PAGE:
The following is a board report delivered by Matt Ghan at the March Board of Trustees meeting at Emanu-El Senior Youth.
The first thought that most people have when they hear NFTY Convention is “What is that?” NFTY is the North American Federation of Temple Youth. In February, NFTY held its bi- annual convention in Atlanta, Georgia with 1,000 teens and 300 staff members, or youth professionals, in attendance. The theme “Myself, My Community and My World” was the perfect definition of everything that we were about to explore in our journey throughout the weekend.
It’s hard to put into words the impact of NFTY Convention. Attending this event is one of the moments in my life that I know will lead to me always being involved in the Jewish community. My best friends, brothers and sisters stem from this very community of teens and will remain my best friends for the rest of my life.
Upon arrival, we were welcomed by NFTY/URJ staff members and rode busses to the hotel. The plane ride may have been exhausting, but the weekend was about to make us forget about that.
First event was Shabbat. We experienced different T’filah options that challenged what it meant to pray in a communal environment. In addition, we explored what God means to us. For my Friday night Shabbat Service I chose “Shabbat Around the World” which gave me and other participants the opportunity to explore the common melodies and songs that we know around the world in different languages. We learned about Shabbat in places like France and The United Kingdom from our very own NFTY Regional Directors who came to America. The highlight of course was when we all came together with the added fun of camp music and melodies that lasted all night.
The interactive workshops not only gave me the opportunity to challenge my beliefs, but learn the beliefs of those all across North America. One of my workshops was “Anti-Semitism in Europe.” The speaker gave his own thoughts that started a debate in the room from different perspectives that I have never thought about before. This workshop also gave examples showing how living in California, we are more liberal and diverse and only deal with Anti-Semitism sometimes, or at least think that we do. Participants from Texas talked about the type of abuse they deal with being Jewish. It shows how lucky we are to live in a place like California.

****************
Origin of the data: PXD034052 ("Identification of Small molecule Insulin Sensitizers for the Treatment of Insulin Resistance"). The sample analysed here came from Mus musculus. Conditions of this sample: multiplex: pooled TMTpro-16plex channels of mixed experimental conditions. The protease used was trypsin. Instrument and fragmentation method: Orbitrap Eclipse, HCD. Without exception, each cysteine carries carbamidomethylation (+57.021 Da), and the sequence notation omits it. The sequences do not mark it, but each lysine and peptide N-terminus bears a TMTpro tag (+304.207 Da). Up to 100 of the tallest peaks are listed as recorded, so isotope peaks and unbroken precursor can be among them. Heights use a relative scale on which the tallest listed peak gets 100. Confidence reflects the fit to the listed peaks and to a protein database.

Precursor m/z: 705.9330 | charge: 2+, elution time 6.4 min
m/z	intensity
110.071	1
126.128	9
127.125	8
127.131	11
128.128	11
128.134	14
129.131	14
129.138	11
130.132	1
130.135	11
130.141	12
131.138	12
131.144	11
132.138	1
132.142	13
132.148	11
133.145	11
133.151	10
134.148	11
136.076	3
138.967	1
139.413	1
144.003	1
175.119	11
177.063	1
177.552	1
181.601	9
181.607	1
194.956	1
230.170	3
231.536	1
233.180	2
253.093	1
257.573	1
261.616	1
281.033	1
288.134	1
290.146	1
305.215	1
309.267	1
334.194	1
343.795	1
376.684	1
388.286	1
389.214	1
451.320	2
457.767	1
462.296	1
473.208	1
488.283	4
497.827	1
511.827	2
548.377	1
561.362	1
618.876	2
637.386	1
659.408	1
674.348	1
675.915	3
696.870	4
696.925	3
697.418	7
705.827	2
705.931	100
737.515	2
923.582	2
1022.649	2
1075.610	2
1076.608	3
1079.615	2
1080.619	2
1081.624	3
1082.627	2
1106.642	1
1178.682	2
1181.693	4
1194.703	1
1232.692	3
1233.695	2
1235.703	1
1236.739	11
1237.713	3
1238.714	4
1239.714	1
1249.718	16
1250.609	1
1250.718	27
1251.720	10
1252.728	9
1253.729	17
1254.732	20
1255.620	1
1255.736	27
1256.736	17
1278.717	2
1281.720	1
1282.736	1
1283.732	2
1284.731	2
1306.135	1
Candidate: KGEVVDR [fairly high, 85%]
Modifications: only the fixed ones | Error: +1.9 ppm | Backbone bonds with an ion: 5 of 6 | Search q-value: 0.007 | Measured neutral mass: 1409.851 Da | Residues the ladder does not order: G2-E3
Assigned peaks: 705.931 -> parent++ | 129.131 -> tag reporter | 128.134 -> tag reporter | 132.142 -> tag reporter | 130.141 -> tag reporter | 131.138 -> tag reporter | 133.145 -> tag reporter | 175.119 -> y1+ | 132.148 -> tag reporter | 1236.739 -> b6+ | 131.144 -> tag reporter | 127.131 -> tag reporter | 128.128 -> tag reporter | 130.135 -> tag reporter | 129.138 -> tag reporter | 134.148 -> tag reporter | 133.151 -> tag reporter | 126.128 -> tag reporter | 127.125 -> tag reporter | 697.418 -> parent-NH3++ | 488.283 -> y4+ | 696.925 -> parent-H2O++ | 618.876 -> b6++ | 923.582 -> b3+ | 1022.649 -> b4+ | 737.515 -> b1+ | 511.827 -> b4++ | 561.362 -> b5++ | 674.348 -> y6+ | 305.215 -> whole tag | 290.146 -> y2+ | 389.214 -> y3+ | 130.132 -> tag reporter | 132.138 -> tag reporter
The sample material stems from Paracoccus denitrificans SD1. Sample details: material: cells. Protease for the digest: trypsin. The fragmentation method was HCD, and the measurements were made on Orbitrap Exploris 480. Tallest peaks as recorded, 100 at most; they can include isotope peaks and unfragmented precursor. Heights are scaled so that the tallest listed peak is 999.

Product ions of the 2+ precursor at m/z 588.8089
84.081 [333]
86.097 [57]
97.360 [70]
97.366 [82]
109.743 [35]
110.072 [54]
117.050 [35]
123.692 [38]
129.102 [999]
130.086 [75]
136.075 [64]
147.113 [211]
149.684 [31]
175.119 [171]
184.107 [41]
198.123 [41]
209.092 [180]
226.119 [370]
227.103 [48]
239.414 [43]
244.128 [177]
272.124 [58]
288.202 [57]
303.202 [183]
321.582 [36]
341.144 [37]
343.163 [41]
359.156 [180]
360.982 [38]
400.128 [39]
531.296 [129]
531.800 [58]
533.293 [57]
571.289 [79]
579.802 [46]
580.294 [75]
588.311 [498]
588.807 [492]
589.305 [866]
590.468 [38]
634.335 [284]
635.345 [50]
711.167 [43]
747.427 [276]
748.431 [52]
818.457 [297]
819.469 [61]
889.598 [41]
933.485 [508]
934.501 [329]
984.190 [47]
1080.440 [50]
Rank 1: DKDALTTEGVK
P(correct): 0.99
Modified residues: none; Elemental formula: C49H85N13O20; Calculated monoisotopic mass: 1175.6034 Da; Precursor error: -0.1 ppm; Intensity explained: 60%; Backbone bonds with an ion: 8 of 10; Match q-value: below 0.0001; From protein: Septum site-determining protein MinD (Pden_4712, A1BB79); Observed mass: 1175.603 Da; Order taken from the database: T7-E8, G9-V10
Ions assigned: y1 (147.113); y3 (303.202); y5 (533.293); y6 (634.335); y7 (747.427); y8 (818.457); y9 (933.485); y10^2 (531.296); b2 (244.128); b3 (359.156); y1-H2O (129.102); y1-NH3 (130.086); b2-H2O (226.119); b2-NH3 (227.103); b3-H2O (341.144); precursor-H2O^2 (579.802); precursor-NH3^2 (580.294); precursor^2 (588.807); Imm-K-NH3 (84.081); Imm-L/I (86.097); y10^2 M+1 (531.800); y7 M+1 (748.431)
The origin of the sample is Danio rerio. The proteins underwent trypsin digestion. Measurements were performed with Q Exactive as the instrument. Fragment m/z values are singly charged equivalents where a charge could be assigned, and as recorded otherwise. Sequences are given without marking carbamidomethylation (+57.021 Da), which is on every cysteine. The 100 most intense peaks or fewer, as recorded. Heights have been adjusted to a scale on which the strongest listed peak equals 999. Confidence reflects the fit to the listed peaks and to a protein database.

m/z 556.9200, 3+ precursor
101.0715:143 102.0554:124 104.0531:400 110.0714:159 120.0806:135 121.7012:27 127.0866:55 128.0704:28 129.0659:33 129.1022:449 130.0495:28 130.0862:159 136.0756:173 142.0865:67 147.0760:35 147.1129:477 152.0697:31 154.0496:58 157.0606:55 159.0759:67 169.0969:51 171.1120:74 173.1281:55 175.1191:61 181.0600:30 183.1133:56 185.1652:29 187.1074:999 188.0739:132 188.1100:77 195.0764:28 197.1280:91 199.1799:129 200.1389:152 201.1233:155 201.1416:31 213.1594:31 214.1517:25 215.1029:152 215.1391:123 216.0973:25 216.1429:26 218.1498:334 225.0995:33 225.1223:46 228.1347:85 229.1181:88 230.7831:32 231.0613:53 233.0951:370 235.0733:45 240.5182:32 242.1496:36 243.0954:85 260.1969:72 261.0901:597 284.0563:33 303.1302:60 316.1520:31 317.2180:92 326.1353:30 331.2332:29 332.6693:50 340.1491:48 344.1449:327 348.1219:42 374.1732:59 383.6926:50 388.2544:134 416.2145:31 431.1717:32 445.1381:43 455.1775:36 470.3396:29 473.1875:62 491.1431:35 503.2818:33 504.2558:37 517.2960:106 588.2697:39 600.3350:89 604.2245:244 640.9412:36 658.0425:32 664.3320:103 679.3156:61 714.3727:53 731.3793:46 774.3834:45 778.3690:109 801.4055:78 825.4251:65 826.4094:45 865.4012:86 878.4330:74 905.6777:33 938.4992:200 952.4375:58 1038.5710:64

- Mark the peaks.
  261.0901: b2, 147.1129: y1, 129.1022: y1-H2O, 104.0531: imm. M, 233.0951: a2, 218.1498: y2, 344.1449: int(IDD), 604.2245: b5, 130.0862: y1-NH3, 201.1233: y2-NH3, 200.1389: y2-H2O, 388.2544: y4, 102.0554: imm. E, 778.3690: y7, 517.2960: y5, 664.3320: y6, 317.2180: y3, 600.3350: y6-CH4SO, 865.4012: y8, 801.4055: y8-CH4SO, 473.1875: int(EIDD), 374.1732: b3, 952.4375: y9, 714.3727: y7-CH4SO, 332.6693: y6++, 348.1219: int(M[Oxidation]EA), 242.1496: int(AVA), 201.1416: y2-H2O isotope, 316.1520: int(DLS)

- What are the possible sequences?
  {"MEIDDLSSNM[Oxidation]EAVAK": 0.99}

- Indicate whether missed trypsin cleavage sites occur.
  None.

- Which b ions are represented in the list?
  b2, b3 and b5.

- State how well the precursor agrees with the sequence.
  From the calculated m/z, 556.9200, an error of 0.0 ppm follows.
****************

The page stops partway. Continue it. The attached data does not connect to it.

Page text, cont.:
Other workshops included leadership development and ways to strengthen youth groups from the core. These workshops ranged from Marketing to Program Development and so much more. These workshops were led by youth professionals that work for the URJ, NFTY and local synagogues. I took a workshop called “Doubling Your Youth Group in a Year Ain’t so Hard”. I learned about tools to use and how to build relationships through phone calls and through in-person relationships. In addition, I took a workshop all about marketing. EESY has so many places to grow and I cannot wait to see all our teens wearing EESY shirts, lanyards and pins in the future.
We also learned about how to take a stand for Israel through the ARZA – The World Zionest Congress. Many of us did not even know what that was until we heard the speech and learned how important our vote is. As teens, we are often times so busy with our school and social lives that we forget what Israel is going through. We need to make it a point to be informed on Israel so that when we hear from those with different perspectives on Israel we have the tools to present respectful, truthful facts.